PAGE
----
Tiananmen Square is where Mao used to parade China’s military might before millions on May Day. It’s also where students staged protests in 1989 and one famously stared down a government tank. It’s a vast and open space, filled with tourists, flanked by the People’s Hall where the politburo meets, Mao’s tomb, and the Gate of Heavenly Peace leading to The Forbidden City. Tour groups pause there just long enough to get photos. But the most interesting thing in the square is a long TV screen sculpture that shows wind farms, horse races, and combines combing through rich wheat fields that, presumably, can be found somewhere else in China.
Inside the heavenly gate, emperors from the Ming and Qing dynasties kept their families (and concubines) for 500 years. The Forbidden City is one of those mandatory stops on a China tour–– because it is so close to Tiananmen, it’s sort of like two birds with one stone–– but it comes across as a monument in need of a good dusting. To see it in its full glory, check out Bertolucci’s The Last Emperor, the last movie to be shot on site. (All movies since use a replica Hollywood set in the suburbs.) But don’t expect to see much more than cobblestone courtyards and empty rooms. Since Chiang Kai-Shek took most of the imperial treasures with him to Taiwan when he was exiled in 1949, The Forbidden City––which the communists have renamed The Palace Museum–– is a little like visiting Versailles without the gardens, or furniture.
As we travel along on our tour bus, I am increasing intrigued by Nina. Her full name is Nina Yin. She is 49-years-old and married to an accountant. Together, they earn somewhere between $60,000 and $80,000, which makes solidly middle class in China, and they have a 20-year-old daughter––the product of China’s one child per family policy––who is studying biology at the university.
Nina was still a toddler when Mao undertook his Cultural Revolution in 1966. Her father was an engineer in Beijing and her mother worked in an office. They made 120 yuan ($20) a month between them. But that was before Mao closed the universities and sent her father to a live on a communal farm for four years.
Nina can still remember the rationing that took place under Mao. To buy food, you needed both money and a coupon. Each family received a coupon every month for its allotment of meat, or eggs, or dairy products. No matter how much you made, you couldn’t get it without cash and a coupon. “Everyone was treated the same, and everyone was poor,” she recalls. Nina was still in high school when the reform movement started. She was one of the lucky 10 percent of her class who went on to college, getting a degree at the Institute for Foreign Languages. Today, she points out, 70 percent of high school students are college bound––if they can pass their final exam.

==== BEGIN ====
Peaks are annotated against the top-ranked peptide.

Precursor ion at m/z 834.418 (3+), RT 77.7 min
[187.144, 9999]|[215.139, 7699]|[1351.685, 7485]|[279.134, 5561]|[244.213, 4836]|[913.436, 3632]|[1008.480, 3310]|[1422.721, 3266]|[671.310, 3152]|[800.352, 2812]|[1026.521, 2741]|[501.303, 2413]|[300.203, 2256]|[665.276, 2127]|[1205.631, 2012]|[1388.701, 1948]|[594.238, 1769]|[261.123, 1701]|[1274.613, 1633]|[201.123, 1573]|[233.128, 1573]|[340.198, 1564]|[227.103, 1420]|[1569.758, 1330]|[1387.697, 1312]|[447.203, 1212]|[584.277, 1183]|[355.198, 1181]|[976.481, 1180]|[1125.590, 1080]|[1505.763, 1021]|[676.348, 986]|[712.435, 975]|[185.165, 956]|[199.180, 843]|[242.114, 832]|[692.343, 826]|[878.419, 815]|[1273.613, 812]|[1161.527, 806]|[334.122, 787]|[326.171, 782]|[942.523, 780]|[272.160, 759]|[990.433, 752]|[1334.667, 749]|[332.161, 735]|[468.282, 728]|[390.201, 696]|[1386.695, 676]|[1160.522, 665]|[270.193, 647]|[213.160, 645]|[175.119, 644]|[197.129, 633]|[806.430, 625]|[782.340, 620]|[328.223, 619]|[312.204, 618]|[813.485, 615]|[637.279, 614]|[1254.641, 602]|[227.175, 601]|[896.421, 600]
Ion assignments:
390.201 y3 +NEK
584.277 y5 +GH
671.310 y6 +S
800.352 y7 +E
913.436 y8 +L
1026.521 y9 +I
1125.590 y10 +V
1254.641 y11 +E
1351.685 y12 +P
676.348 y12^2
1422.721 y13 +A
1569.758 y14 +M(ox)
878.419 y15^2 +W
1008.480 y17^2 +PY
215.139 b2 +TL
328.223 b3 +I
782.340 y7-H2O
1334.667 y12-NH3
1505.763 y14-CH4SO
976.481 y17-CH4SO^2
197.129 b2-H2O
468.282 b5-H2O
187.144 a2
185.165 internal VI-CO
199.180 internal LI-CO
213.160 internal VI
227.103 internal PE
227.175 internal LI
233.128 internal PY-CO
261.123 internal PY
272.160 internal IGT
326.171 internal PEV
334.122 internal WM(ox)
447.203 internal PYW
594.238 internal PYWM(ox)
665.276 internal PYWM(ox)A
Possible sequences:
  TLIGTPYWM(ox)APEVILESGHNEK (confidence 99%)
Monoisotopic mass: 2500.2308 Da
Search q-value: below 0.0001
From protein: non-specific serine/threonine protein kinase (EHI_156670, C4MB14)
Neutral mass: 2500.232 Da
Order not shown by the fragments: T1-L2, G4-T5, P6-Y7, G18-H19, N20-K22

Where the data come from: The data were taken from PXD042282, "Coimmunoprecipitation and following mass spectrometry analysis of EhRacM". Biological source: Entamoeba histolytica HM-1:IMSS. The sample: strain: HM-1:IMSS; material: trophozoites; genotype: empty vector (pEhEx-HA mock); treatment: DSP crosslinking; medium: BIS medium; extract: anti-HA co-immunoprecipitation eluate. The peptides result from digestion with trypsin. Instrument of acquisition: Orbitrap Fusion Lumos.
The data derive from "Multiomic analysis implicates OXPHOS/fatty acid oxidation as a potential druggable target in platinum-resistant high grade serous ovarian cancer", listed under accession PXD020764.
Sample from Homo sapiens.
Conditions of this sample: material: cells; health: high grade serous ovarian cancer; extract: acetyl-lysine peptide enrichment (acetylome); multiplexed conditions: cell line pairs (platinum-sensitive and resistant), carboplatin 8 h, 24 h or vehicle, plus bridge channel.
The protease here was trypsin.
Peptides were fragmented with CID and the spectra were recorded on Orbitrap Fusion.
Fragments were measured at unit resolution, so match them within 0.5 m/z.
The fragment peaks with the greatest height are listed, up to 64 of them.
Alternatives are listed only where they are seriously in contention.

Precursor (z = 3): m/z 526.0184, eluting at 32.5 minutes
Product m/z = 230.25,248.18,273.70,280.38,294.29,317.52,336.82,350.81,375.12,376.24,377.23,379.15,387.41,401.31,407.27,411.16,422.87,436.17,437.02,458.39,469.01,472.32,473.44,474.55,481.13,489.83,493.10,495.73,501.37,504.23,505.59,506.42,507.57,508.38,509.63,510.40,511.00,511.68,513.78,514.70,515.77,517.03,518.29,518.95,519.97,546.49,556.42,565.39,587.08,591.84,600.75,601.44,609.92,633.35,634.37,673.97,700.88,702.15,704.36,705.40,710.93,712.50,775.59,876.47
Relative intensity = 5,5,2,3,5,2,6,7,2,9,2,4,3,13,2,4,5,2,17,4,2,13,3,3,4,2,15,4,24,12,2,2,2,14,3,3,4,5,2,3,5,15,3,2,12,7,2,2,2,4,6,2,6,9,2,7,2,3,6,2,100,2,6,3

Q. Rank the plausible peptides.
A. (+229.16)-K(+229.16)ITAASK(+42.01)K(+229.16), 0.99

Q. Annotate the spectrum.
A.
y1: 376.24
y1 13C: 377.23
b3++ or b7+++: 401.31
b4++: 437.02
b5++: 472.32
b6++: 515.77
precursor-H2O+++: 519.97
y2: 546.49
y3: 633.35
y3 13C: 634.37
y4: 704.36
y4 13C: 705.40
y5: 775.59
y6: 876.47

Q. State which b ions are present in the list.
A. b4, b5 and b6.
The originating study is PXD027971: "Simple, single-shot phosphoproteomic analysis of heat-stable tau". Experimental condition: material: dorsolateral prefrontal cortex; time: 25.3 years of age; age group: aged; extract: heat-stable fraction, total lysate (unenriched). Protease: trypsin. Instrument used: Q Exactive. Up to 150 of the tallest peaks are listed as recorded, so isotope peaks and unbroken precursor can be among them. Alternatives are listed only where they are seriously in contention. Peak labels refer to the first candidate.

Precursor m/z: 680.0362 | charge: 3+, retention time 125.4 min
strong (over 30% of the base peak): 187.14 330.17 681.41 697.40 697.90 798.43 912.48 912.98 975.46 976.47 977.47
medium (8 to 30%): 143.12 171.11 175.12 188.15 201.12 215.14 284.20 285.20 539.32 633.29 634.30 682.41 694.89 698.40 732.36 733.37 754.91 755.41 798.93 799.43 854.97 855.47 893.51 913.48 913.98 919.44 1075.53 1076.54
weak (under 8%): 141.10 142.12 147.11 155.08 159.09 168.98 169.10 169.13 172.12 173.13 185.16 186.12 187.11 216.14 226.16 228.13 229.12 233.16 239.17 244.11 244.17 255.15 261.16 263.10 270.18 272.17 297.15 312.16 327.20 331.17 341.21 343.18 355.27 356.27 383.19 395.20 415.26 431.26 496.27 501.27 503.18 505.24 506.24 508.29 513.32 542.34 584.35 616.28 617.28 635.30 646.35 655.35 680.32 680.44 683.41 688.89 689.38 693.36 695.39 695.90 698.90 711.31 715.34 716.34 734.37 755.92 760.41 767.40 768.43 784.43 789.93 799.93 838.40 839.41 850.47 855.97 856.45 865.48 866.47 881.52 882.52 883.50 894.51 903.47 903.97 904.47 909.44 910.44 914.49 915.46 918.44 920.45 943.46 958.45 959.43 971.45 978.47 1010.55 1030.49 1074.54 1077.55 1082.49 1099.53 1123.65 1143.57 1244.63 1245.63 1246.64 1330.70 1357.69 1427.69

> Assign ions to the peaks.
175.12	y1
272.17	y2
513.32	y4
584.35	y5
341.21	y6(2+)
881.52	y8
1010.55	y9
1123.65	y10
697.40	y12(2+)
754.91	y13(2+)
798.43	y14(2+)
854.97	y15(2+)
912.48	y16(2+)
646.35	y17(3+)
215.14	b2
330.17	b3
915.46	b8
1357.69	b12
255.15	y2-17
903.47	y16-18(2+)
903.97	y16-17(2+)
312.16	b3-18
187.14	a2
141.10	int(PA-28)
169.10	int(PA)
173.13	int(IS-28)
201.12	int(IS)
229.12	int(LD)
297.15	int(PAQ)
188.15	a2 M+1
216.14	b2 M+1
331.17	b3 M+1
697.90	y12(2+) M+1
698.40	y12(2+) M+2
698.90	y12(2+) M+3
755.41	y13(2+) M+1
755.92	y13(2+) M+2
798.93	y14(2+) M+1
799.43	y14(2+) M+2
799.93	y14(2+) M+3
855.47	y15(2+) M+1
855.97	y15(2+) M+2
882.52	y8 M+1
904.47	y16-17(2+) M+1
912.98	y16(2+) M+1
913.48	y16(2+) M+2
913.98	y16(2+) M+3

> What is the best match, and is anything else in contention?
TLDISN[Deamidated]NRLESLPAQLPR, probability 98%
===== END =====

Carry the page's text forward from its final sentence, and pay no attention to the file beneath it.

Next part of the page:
An Education on the Bus
But education doesn’t come cheap in China. Public universities have an annual tuition of 10,000 yuan ($1,650) plus books, boarding, activity fees, etc. The more rigorous private colleges are two to three times more expensive. But the competition is so intense wealthy parents often send their children to American colleges, which have lower admission standards.
What disturbs Nina most these days is the growing chasm between the rich and poor in China, especially in the cities. There are cranes everywhere in Beijing, throwing up new high rise residences for the favored few. But even a modest apartment––1,000 square feet, two bedrooms, one kitchen, one bath––rents for $1,000 a month. If you want to buy it, you can easily spend $210,000, and you may need as much as 40 percent as a downpayment.
Most young people in Beijing get by with help from their parents. “Saving for the future is a Chinese tradition. All those US treasury bonds that we hold? That’s our savings,” she warns. “So be careful with our savings.”
A Mirror of America
“You think because we are communists, we get everything free,” Nina adds. “But we pay for it. Our health care is not free. We pay a percentage of our income to health insurance. In the cities, we pay 25 or 40 percent of our income for health insurance. The farmers, who have little income, are charged even more, so they don’t have insurance and can’t afford to go to doctors.“
Nina is the first person to talk about “the farmers” but not the last. It is a loose English translation of peasants, who were the heart and soul of Mao’s people’s revolution. They are revered in China for their historic role in creating the new state, but also pitied because the new prosperity has left them out.
“The young people, they come to the city thinking they will get rich. They get jobs in restaurants or in small shops, but after a couple years they cannot afford to stay,” Nina says. “There is all this money around them, but not everyone can have it.”